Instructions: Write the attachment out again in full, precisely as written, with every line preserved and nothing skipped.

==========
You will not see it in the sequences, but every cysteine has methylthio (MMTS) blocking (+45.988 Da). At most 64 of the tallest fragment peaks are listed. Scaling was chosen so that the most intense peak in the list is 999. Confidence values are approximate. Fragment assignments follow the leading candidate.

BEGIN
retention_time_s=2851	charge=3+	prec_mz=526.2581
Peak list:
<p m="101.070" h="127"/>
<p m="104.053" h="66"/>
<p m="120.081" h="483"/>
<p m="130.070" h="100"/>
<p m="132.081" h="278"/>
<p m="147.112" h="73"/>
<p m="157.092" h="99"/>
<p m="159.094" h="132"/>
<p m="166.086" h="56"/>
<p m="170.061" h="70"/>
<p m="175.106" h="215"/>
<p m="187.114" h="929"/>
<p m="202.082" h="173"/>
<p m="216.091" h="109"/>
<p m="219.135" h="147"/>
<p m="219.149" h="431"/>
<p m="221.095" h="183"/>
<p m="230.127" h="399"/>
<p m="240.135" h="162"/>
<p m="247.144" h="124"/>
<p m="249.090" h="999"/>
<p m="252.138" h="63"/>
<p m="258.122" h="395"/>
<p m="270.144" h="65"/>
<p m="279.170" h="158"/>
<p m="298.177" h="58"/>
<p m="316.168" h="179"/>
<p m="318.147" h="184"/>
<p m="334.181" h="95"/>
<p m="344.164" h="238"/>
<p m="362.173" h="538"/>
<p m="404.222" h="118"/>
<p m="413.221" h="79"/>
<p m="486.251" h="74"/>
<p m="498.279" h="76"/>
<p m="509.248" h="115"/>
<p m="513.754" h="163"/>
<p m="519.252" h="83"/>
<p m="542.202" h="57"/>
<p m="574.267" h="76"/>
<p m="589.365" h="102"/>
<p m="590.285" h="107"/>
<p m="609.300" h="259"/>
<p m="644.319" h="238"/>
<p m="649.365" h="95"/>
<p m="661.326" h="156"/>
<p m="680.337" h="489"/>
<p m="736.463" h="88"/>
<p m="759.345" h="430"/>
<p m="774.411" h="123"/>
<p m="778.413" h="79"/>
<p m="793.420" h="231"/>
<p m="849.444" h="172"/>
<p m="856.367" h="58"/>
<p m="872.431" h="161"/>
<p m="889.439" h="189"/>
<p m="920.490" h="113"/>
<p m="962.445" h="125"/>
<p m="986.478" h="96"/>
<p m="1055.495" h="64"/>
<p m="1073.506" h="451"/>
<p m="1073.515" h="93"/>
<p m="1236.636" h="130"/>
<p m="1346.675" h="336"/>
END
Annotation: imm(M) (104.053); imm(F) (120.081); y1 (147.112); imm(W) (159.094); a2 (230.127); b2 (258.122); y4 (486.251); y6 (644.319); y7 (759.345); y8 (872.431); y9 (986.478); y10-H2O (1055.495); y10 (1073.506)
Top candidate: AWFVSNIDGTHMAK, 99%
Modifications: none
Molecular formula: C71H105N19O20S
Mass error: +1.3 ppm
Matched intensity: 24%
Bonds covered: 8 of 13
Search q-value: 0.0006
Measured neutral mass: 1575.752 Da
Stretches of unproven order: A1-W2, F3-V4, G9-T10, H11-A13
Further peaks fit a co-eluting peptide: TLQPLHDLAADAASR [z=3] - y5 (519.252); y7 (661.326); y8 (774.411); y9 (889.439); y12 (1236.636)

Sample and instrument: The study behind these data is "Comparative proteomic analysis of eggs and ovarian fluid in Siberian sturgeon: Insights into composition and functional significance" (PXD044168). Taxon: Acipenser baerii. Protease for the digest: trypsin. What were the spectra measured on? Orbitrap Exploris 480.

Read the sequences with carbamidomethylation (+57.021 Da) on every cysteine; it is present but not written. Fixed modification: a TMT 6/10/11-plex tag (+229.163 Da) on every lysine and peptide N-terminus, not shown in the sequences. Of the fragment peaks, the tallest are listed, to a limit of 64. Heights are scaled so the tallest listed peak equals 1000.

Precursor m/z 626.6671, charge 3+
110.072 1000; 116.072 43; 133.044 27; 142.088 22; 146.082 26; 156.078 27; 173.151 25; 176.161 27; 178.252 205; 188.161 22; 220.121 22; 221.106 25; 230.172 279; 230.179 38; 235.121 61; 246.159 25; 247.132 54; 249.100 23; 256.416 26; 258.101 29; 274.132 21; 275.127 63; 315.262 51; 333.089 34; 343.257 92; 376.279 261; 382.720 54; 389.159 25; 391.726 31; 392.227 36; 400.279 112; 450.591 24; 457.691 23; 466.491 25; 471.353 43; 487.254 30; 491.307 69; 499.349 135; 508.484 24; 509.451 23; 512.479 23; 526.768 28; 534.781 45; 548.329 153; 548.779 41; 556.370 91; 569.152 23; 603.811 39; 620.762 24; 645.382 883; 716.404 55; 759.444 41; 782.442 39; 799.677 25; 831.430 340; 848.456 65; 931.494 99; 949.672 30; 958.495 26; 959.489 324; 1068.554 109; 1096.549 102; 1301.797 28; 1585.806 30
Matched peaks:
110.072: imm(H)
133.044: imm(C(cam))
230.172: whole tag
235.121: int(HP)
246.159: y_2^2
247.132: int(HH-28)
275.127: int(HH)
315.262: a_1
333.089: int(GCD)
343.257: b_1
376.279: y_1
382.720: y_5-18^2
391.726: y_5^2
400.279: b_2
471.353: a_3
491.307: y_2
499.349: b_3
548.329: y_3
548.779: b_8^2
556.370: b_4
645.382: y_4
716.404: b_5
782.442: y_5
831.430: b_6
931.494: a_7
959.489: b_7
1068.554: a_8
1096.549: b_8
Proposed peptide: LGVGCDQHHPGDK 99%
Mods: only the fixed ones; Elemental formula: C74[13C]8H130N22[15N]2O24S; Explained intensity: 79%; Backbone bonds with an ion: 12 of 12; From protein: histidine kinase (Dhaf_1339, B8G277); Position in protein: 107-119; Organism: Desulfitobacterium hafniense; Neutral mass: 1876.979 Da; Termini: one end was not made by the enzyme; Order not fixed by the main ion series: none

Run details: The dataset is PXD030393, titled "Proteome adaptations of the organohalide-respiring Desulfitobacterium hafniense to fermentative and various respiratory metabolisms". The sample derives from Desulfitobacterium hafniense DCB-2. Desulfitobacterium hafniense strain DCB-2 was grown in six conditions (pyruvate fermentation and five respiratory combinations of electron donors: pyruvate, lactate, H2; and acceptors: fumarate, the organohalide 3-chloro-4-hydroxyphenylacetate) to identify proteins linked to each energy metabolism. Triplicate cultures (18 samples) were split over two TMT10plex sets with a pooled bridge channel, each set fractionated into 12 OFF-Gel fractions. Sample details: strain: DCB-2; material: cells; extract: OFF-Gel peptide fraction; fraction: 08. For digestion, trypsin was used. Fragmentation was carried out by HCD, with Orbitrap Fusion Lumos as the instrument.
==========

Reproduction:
You will not see it in the sequences, but every cysteine has methylthio (MMTS) blocking (+45.988 Da). At most 64 of the tallest fragment peaks are listed. Scaling was chosen so that the most intense peak in the list is 999. Confidence values are approximate. Fragment assignments follow the leading candidate.

BEGIN
retention_time_s=2851	charge=3+	prec_mz=526.2581
Peak list:
<p m="101.070" h="127"/>
<p m="104.053" h="66"/>
<p m="120.081" h="483"/>
<p m="130.070" h="100"/>
<p m="132.081" h="278"/>
<p m="147.112" h="73"/>
<p m="157.092" h="99"/>
<p m="159.094" h="132"/>
<p m="166.086" h="56"/>
<p m="170.061" h="70"/>
<p m="175.106" h="215"/>
<p m="187.114" h="929"/>
<p m="202.082" h="173"/>
<p m="216.091" h="109"/>
<p m="219.135" h="147"/>
<p m="219.149" h="431"/>
<p m="221.095" h="183"/>
<p m="230.127" h="399"/>
<p m="240.135" h="162"/>
<p m="247.144" h="124"/>
<p m="249.090" h="999"/>
<p m="252.138" h="63"/>
<p m="258.122" h="395"/>
<p m="270.144" h="65"/>
<p m="279.170" h="158"/>
<p m="298.177" h="58"/>
<p m="316.168" h="179"/>
<p m="318.147" h="184"/>
<p m="334.181" h="95"/>
<p m="344.164" h="238"/>
<p m="362.173" h="538"/>
<p m="404.222" h="118"/>
<p m="413.221" h="79"/>
<p m="486.251" h="74"/>
<p m="498.279" h="76"/>
<p m="509.248" h="115"/>
<p m="513.754" h="163"/>
<p m="519.252" h="83"/>
<p m="542.202" h="57"/>
<p m="574.267" h="76"/>
<p m="589.365" h="102"/>
<p m="590.285" h="107"/>
<p m="609.300" h="259"/>
<p m="644.319" h="238"/>
<p m="649.365" h="95"/>
<p m="661.326" h="156"/>
<p m="680.337" h="489"/>
<p m="736.463" h="88"/>
<p m="759.345" h="430"/>
<p m="774.411" h="123"/>
<p m="778.413" h="79"/>
<p m="793.420" h="231"/>
<p m="849.444" h="172"/>
<p m="856.367" h="58"/>
<p m="872.431" h="161"/>
<p m="889.439" h="189"/>
<p m="920.490" h="113"/>
<p m="962.445" h="125"/>
<p m="986.478" h="96"/>
<p m="1055.495" h="64"/>
<p m="1073.506" h="451"/>
<p m="1073.515" h="93"/>
<p m="1236.636" h="130"/>
<p m="1346.675" h="336"/>
END
Annotation: imm(M) (104.053); imm(F) (120.081); y1 (147.112); imm(W) (159.094); a2 (230.127); b2 (258.122); y4 (486.251); y6 (644.319); y7 (759.345); y8 (872.431); y9 (986.478); y10-H2O (1055.495); y10 (1073.506)
Top candidate: AWFVSNIDGTHMAK, 99%
Modifications: none
Molecular formula: C71H105N19O20S
Mass error: +1.3 ppm
Matched intensity: 24%
Bonds covered: 8 of 13
Search q-value: 0.0006
Measured neutral mass: 1575.752 Da
Stretches of unproven order: A1-W2, F3-V4, G9-T10, H11-A13
Further peaks fit a co-eluting peptide: TLQPLHDLAADAASR [z=3] - y5 (519.252); y7 (661.326); y8 (774.411); y9 (889.439); y12 (1236.636)

Sample and instrument: The study behind these data is "Comparative proteomic analysis of eggs and ovarian fluid in Siberian sturgeon: Insights into composition and functional significance" (PXD044168). Taxon: Acipenser baerii. Protease for the digest: trypsin. What were the spectra measured on? Orbitrap Exploris 480.

Read the sequences with carbamidomethylation (+57.021 Da) on every cysteine; it is present but not written. Fixed modification: a TMT 6/10/11-plex tag (+229.163 Da) on every lysine and peptide N-terminus, not shown in the sequences. Of the fragment peaks, the tallest are listed, to a limit of 64. Heights are scaled so the tallest listed peak equals 1000.

Precursor m/z 626.6671, charge 3+
110.072 1000; 116.072 43; 133.044 27; 142.088 22; 146.082 26; 156.078 27; 173.151 25; 176.161 27; 178.252 205; 188.161 22; 220.121 22; 221.106 25; 230.172 279; 230.179 38; 235.121 61; 246.159 25; 247.132 54; 249.100 23; 256.416 26; 258.101 29; 274.132 21; 275.127 63; 315.262 51; 333.089 34; 343.257 92; 376.279 261; 382.720 54; 389.159 25; 391.726 31; 392.227 36; 400.279 112; 450.591 24; 457.691 23; 466.491 25; 471.353 43; 487.254 30; 491.307 69; 499.349 135; 508.484 24; 509.451 23; 512.479 23; 526.768 28; 534.781 45; 548.329 153; 548.779 41; 556.370 91; 569.152 23; 603.811 39; 620.762 24; 645.382 883; 716.404 55; 759.444 41; 782.442 39; 799.677 25; 831.430 340; 848.456 65; 931.494 99; 949.672 30; 958.495 26; 959.489 324; 1068.554 109; 1096.549 102; 1301.797 28; 1585.806 30
Matched peaks:
110.072: imm(H)
133.044: imm(C(cam))
230.172: whole tag
235.121: int(HP)
246.159: y_2^2
247.132: int(HH-28)
275.127: int(HH)
315.262: a_1
333.089: int(GCD)
343.257: b_1
376.279: y_1
382.720: y_5-18^2
391.726: y_5^2
400.279: b_2
471.353: a_3
491.307: y_2
499.349: b_3
548.329: y_3
548.779: b_8^2
556.370: b_4
645.382: y_4
716.404: b_5
782.442: y_5
831.430: b_6
931.494: a_7
959.489: b_7
1068.554: a_8
1096.549: b_8
Proposed peptide: LGVGCDQHHPGDK 99%
Mods: only the fixed ones; Elemental formula: C74[13C]8H130N22[15N]2O24S; Explained intensity: 79%; Backbone bonds with an ion: 12 of 12; From protein: histidine kinase (Dhaf_1339, B8G277); Position in protein: 107-119; Organism: Desulfitobacterium hafniense; Neutral mass: 1876.979 Da; Termini: one end was not made by the enzyme; Order not fixed by the main ion series: none

Run details: The dataset is PXD030393, titled "Proteome adaptations of the organohalide-respiring Desulfitobacterium hafniense to fermentative and various respiratory metabolisms". The sample derives from Desulfitobacterium hafniense DCB-2. Desulfitobacterium hafniense strain DCB-2 was grown in six conditions (pyruvate fermentation and five respiratory combinations of electron donors: pyruvate, lactate, H2; and acceptors: fumarate, the organohalide 3-chloro-4-hydroxyphenylacetate) to identify proteins linked to each energy metabolism. Triplicate cultures (18 samples) were split over two TMT10plex sets with a pooled bridge channel, each set fractionated into 12 OFF-Gel fractions. Sample details: strain: DCB-2; material: cells; extract: OFF-Gel peptide fraction; fraction: 08. For digestion, trypsin was used. Fragmentation was carried out by HCD, with Orbitrap Fusion Lumos as the instrument.